Sewing for the Best Fit

Sewing for the Best Fit
In a perfect sewing-world, all sewing patterns are sized to perfectly fit a variety of body-types right out of the pattern envelope; sewing short-cuts produce classy end results undetected by any clothier; fabrics selected are always a breeze to work with, and no sewn seam ever would see a seam-ripper for correction. Sigh, such a sewing-world is not to be believed, however we can come closer to our own particular need for comfortable fitting clothing by striving for one of the identifying hallmarks of great sewing – a fabulous fit.

Unless your fabric is not-to-be-believed expensive, exotic, hand-crafted unique, or heirloom quality, it is not always necessary to first sew a muslin copy to ensure the best fit. When buying and selling a home, the realtors’ simple but guiding mantra is location, location, and location. In sewing it should be measure, measure, and measure.

Some things to remember when trying for the best fit when using commercial patterns:

Take body measurements as accurately as possible. Enlist the help of a friend or relative if necessary if you are measuring yourself for the hard-to-get-at neckline to back waist measurement and across the widest part of the back.

Commercially printed sewing patterns are affordable when purchased on sale, with so many choices offered by various pattern companies. However, always use body measurements, not your ready-made, off-the-rack clothes size when selecting patterns by size. The pattern industry standard sizes have not changed in decades – patterns for women are still designed for the perfectly proportioned, 5’5” to 5’6” without shoes height, B-cup bra size, and are not at all close to contemporary ready-to-wear retail clothing sizes that seem to change each decade by clothing manufacturer.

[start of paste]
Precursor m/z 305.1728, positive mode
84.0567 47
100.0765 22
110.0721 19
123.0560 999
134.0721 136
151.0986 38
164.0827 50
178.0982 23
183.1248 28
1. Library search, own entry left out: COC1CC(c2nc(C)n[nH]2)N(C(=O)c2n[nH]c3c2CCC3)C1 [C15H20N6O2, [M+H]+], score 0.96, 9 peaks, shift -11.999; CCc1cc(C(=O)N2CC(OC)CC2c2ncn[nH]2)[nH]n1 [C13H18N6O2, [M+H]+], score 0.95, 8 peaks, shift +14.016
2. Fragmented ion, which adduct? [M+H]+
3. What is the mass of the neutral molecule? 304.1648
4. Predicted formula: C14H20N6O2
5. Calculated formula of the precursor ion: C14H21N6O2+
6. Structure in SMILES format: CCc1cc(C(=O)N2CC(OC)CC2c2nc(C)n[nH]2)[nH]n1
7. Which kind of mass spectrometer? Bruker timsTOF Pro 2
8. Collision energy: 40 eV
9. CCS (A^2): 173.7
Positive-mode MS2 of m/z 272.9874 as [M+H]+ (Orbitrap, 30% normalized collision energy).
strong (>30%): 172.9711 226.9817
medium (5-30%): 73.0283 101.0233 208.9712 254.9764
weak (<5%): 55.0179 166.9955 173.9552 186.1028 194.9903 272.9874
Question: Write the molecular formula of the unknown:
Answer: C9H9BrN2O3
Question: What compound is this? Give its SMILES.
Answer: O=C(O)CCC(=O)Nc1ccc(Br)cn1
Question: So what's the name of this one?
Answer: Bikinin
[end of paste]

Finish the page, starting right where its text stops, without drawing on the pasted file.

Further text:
Many pattern companies do offer a chance for adjustments with multiple sizes printed on the tissue pattern. It can be somewhat confusing to navigate these multiple size lines, much like trying to navigate through a carefully crafted maze. If it is necessary to preserve the original pattern for future personal use, carefully folding a pattern piece along the lines desired may help to create the pattern modification desired. Otherwise, cutting the pattern along the desired lines for the modified size is somewhat more accurate to achieve the desired pattern alteration.

For sport clothing, Lycra-blended fabrics are surprisingly easy to sew with a little adjustment to sewing techniques. Try not to stretch the knit fabric as it moves under the sewing machine's presser foot. If your particular sewing machine has a few stretch stitches, try out a few on knit scraps to ascertain which ones show the best results. Use machine needles designed for knits as these machine needle types do not pierce the knit fabric thread loops but rather pass through them by use of a slightly rounded ball point on the tip. Patterns originally designed for stretchy fabrics work much better than trying to adapt a pattern initially designed for woven fabrics as the design ease and wearing are very different.

Children’s clothing patterns seem distant from the vagaries of fashionista whims. Children’s’ patterns are nearly timeless; it is today’s fabrics that provide the contemporary update. Fitting children’s clothing takes a backseat to planning for comfort, plenty of ease of movement, and durability of seams and closures. Children's sewing patterns can be a great buy at thrift stores.

Some of the offered sewing-thoughts may seem obvious. At times, a common-sense approach works wonders and gives the best results.

Sew happy, sew inspired.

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This content was written by Cheryl Ellex. If you wish to use this content in any manner, you need written permission. Contact Cheryl Ellex for details.